This dissertation examines the determinants of life chances through sociological analysis. It studies aspirations or plans, i.e. where an individual wishes to see herself in the future, and how she envisages the possibility that future might materialise. This sheds insights on how individuals view their potential success in society, which may or may not reflect their actual lived success. The resources that emerge from an individual’s social networks (social capital) and involvement in diverse cultural activities (cultural capital) can improve life chances when skills, certifications and work experience by themselves are insufficient to get by in society. Last but not least, identity is crucial to life chances in how it reflects an individual’s view of the self in terms of various categories (people like “them” and “us”). As with aspirations, studying identity enriches our understanding of an individual’s view of the possibility of becoming an equal and respected member of society.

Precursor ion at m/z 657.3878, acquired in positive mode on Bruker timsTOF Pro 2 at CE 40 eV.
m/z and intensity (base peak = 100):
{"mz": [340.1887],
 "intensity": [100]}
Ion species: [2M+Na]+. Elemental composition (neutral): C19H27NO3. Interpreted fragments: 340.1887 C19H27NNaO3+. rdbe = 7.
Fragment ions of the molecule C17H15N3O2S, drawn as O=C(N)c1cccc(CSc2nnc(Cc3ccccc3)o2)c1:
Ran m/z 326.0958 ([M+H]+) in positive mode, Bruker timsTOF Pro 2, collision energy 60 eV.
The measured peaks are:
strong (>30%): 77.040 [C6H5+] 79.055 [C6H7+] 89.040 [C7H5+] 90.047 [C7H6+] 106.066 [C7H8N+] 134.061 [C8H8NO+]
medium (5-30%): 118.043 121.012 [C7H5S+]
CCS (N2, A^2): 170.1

The dissertation comprises four original research papers comparing these determinants for young people with and without an immigrant background in Sweden. Rather than studying “immigrants” as a singular and fixed social attribute, it examines identity groups, mixed unions and certain ethnic categories: Iranians, Yugoslavians and native-born Swedes. Drawing on rich empirical materials, it sheds insights on the complexities of social integration in Sweden. It finds that young people with immigrant background are part of multiple social circles (e.g. transnational ties, ethnic minority groups and natives) rather than simply becoming part of or similar to natives over time. This multidirectional view of social integration allows us to examine the distribution of occupational networks through social and geographical ties and to assess which groups are more advantaged than others. It shows us that young people with an immigrant background are not entirely “disadvantaged”, in contrast to the stereotypical view common in media and politics. Even people with explicitly invandrare (“immigrant”) identity are able to resist adverse conditions because of their ability to maintain self-confidence and access a certain amount of social capital.